Judge Carolyn Dineen King of the U.S. Court of Appeals for the Fifth Circuit was the main speaker at the “Red Mass” on October 4 at the Catholic cathedral in Corpus Christi, Texas. The Red Mass is an annual liturgy held for members of the legal profession near the beginning of the judicial term. Its traditions extend back to 13th century Europe. Judge King spoke about the death penalty, both from her perspective as a judge and as a Catholic. In both areas, she raised strong concerns about the application of the death penalty in the U.S.

Judge King described the recent legal history of the death penalty, with a particular emphasis on Texas’ statute. She noted that the court of which she is a member mistakenly interpreted a Supreme Court ruling, and then many executions occurred over many years before the Supreme Court corrected the error. She also expressed serious misgivings about the risk of executing the innocent. Judge King stated:

[T]he injustice of executing capital defendants under laws that were for so many years undeveloped and in flux is troubling. Think about it. My court’s opinion … was on the books for twelve years before the Supreme Court struck it down. During those twelve years, many defendants were executed without the constitutionally-required judgment by the jury on whether the defendant was sufficiently morally culpable to be sentenced to death. That is not to say that those defendants were innocent of the crimes for which they were convicted. But it could certainly lead one to ask why, if the jury’s judgment about moral culpability was constitutionally required, so many went to their deaths without it.

Also profoundly troubling is the risk that an innocent man will be executed. I must say that from my experience with capital cases, there is usually a great deal of evidence that the defendant is, in fact, guilty. But the lengthy investigation of the Houston crime lab, which exposed evidence of serious problems such as falsified test results, including DNA test results, and the tailoring of reports to fit police theories, certainly suggests that even scientific evidence, to which we normally attach considerable confidence, can be flawed. Only God’s justice is perfect justice. The assessment of the death penalty, however well designed the system for doing so, remains a human endeavor with a consequent risk of error that may not be remediable.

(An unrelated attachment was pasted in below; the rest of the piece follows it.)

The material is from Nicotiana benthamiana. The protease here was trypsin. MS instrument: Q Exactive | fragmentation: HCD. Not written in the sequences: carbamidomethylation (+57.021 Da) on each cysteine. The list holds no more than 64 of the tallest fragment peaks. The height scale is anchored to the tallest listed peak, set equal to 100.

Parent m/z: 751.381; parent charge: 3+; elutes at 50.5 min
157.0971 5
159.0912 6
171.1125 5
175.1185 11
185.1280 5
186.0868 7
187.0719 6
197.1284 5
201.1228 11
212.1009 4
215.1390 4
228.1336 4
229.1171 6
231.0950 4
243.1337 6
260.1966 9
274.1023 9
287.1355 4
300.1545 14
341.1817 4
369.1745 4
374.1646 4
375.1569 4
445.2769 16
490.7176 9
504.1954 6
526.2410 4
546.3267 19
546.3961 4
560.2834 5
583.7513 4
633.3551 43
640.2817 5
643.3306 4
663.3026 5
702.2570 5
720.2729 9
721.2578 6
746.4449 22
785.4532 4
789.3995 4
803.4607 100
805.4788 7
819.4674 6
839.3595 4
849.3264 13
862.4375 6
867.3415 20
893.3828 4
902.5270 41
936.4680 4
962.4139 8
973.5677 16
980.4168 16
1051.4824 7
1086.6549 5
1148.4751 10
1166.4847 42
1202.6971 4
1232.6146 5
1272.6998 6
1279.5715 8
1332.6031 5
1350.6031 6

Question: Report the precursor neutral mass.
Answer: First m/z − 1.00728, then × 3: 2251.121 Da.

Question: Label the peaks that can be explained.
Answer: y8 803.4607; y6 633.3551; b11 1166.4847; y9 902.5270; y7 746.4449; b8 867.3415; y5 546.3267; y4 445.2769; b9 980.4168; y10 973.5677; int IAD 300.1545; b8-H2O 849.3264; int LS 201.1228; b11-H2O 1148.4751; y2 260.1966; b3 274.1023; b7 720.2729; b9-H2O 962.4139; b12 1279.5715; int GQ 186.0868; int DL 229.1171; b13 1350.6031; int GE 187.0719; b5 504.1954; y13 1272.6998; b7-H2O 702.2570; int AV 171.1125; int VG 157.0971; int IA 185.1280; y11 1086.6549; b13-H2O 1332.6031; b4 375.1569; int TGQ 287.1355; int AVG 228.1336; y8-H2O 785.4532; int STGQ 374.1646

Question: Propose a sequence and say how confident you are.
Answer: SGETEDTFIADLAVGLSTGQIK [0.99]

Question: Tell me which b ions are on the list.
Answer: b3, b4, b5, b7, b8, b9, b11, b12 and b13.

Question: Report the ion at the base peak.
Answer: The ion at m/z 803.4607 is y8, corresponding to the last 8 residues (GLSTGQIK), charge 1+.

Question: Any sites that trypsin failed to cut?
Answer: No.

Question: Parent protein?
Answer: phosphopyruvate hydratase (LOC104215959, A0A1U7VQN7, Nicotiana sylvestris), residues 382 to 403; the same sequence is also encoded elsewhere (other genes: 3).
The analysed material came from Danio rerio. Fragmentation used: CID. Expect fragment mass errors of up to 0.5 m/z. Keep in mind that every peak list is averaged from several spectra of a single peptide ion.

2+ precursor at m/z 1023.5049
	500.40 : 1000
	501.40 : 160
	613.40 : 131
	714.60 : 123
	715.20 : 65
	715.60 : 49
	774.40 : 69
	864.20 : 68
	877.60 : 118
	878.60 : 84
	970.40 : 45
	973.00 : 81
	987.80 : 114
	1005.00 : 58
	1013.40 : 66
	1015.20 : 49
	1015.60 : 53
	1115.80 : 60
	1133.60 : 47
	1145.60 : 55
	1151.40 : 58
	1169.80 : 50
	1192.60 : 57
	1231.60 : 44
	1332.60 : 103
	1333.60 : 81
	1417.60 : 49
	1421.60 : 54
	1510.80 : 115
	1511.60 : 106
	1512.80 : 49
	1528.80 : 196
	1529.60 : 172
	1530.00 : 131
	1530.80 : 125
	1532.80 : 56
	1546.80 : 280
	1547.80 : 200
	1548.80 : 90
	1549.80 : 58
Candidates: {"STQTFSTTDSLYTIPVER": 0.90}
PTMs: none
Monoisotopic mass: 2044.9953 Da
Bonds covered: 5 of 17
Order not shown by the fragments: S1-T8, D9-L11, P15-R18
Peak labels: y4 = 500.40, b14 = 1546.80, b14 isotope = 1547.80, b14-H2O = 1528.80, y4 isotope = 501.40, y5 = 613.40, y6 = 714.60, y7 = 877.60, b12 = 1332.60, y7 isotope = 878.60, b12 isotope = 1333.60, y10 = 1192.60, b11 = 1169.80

In discussing her moral views as a Catholic, she clearly indicated that those views did not dictate her constitutional rulings from the bench. Nevertheless, she finds a strong denunciation of the death penalty in the U.S. in Catholic teaching, especially given the alternative sentence of life in prison without parole. Under that teaching, vengeance is not a legitimate justification for the death penalty. She stated:

Catholics, the people of life, have an opportunity to advocate to our legislators changes in our laws that will align them more closely with the moral law. For the solution to the problems that we face with the death penalty is a political one (not a judicial one), and each of us, as a Catholic citizen and voter, is called upon to promote it.

The Catholic bishops have recently issued a call to the Catholic community, inviting every Catholic to join in the Catholic Campaign to End the Use of the Death Penalty, not as a partisan campaign but as a moral commitment.

The Church’s campaign has been long in coming, centuries long, but at last it is here and all of should actively and prayerfully support it.

(South Texas Catholic News, Oct. 20, 2006). Read Judge King’s entire statement. See New Voices and Innocence.